4. Long GRBs and collapsars
As most of the GRBs associated with SNe are llGRBs, one might think at first that this new understanding rules out the collapsar model for LGRBs. However, on the contrary, these arguments provide a new and unexpected direct observational confirmation of the collapsar origin of LGRBs. Consider again equation (3.1). Under very general conditions, this equation results in a flat duration distribution for durations significantly shorter than the typical breakout time.
It follows from equation (3.1) that the distribution, pγ(T90), of the observed GRB durations is a convolution of pe(te), the distribution of engine operating times, and pB(tB), the distribution of jet breakout times. Under quite general conditions (more specifically, unless pe varies very rapidly around tB, an unlikely situation), the following limits hold: 4.1
Particularly interesting for our purpose here is the appearance at short durations of a flat region, a plateau, in which the rate of events is independent of the duration. Remarkably, such plateaus exist in all the observed GRB duration distributions (figure 3). They were not noticed before because the ‘canonical’ distribution plot  depicts instead of dN/dT.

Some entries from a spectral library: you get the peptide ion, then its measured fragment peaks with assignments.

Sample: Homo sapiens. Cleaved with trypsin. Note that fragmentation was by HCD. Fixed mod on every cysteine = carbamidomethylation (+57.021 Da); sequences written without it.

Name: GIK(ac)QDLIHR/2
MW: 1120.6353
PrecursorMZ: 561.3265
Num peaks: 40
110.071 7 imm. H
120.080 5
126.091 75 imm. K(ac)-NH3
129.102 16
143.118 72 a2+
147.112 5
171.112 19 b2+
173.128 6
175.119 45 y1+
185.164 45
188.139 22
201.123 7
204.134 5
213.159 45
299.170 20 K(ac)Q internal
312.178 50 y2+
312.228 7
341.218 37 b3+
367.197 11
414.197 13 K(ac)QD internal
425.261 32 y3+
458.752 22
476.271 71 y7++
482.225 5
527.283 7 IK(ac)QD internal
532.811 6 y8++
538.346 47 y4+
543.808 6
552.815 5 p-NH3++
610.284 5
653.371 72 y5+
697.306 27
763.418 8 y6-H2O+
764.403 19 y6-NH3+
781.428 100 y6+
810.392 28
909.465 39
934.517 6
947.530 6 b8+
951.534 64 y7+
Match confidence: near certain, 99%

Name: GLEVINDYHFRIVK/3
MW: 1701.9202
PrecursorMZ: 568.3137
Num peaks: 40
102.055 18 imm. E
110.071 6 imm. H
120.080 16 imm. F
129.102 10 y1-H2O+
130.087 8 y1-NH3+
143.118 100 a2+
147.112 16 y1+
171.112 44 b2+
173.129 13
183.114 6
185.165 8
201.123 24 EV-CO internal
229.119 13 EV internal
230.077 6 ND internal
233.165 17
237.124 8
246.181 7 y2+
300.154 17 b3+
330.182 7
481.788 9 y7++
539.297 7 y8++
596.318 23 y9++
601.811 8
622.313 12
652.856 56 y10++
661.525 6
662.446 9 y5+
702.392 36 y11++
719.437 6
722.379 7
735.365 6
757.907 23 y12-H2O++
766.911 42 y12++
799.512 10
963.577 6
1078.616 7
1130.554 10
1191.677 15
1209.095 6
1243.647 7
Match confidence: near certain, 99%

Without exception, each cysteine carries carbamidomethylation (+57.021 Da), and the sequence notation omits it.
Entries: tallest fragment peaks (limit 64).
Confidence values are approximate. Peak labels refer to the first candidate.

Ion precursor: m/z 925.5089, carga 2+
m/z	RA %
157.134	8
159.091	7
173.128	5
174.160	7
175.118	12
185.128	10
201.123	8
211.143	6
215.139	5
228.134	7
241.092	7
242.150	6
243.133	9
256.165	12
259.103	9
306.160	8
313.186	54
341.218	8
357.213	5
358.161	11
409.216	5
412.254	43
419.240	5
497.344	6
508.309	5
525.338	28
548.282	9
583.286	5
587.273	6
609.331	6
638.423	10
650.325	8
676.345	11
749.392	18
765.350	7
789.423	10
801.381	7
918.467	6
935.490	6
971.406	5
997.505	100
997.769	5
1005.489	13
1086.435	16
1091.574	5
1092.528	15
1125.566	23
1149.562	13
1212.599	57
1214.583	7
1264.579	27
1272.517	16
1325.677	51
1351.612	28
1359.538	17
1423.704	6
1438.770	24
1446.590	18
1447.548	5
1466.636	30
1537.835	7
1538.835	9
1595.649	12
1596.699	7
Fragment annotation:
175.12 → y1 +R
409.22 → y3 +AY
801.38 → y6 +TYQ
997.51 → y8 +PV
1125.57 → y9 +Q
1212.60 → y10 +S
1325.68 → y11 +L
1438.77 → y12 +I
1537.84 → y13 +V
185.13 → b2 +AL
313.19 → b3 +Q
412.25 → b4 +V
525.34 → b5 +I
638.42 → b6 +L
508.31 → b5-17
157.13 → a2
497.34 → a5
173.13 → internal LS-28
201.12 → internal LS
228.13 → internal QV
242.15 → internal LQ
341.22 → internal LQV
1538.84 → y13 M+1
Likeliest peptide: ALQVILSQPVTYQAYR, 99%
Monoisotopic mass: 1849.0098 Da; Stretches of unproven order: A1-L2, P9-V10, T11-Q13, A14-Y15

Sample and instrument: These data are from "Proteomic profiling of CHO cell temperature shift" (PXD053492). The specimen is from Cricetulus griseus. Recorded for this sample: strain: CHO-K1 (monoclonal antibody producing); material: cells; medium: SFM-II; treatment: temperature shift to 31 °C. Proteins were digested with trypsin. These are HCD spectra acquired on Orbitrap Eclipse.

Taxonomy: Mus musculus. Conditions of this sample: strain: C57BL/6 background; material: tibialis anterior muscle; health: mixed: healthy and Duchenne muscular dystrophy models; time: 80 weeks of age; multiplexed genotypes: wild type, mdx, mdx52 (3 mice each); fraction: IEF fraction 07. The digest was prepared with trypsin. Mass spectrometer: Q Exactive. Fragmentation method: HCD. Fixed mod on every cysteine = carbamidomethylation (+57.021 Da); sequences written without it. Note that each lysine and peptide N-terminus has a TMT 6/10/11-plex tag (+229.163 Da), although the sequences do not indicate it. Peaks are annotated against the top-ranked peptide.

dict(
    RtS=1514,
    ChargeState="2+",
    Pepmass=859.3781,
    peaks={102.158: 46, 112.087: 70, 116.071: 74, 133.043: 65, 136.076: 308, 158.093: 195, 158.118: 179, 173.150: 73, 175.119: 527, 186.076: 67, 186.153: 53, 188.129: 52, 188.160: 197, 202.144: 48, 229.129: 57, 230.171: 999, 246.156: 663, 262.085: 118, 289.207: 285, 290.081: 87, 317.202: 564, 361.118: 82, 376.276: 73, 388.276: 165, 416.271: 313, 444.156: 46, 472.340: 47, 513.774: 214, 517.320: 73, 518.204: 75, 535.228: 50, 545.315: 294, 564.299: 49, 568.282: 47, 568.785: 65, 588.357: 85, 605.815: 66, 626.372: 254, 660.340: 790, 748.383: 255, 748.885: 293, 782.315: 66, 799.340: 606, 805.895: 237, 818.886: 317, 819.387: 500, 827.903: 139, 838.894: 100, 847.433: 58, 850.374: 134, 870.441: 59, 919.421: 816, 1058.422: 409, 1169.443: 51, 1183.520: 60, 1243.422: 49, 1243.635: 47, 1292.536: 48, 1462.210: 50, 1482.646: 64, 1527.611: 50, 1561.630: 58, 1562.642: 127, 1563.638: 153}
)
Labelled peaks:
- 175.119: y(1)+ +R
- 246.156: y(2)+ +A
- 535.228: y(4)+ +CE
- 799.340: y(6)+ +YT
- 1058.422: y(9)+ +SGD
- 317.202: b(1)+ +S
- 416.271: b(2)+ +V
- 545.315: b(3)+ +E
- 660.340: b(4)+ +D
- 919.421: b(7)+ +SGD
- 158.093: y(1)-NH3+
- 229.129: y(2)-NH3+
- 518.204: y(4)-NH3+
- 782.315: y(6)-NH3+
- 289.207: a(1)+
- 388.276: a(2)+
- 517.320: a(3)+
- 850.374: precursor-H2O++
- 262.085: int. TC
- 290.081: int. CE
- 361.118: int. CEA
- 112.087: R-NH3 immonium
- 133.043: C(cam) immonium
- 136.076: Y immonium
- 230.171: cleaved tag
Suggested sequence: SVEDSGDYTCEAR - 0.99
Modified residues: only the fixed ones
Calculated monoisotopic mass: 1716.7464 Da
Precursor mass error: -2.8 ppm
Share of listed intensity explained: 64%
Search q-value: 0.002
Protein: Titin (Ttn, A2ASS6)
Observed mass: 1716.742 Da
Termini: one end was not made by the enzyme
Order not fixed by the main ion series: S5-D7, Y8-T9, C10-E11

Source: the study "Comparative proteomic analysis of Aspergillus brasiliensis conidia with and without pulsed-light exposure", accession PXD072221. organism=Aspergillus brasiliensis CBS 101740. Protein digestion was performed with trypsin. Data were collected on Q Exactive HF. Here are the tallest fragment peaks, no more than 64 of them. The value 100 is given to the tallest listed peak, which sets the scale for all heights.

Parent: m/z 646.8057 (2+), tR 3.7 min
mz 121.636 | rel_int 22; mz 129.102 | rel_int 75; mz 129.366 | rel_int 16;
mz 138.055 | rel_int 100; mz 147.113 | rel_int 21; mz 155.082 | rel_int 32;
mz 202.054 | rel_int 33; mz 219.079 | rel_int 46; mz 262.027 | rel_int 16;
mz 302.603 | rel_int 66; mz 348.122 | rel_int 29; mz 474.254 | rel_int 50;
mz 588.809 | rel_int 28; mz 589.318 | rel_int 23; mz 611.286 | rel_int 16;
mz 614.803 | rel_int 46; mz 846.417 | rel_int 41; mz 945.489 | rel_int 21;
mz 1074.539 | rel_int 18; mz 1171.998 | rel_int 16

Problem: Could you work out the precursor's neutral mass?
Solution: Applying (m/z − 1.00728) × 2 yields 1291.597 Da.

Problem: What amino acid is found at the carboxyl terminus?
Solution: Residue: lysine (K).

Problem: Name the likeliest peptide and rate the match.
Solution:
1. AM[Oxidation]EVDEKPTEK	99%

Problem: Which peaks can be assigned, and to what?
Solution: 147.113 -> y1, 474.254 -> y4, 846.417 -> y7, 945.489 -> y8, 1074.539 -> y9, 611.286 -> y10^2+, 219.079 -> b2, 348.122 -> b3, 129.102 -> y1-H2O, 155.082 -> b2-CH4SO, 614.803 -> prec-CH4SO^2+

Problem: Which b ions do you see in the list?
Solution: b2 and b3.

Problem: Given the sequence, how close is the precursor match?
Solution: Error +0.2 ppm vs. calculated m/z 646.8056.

The higher end of the plateau enables us to estimate tB and from this to infer some of the basic properties of the collapsing stars. We find, for example, that a typical progenitor size is ∼5 R⊙. Another interesting feature seen in figure 3 is the rapid decline at durations longer than tB. In this regime, according to equation (4.1), the distribution is dominated by pe(te), thus pe(T90)≈pγ(T90). An extrapolation of this distribution to shorter engine operating times suggests that there are numerous cases in which te<tB, and the jet fails to break out. This is in a very nice agreement with the very large inferred event rate of llGRBs, if these are interpreted as ‘failed jets’.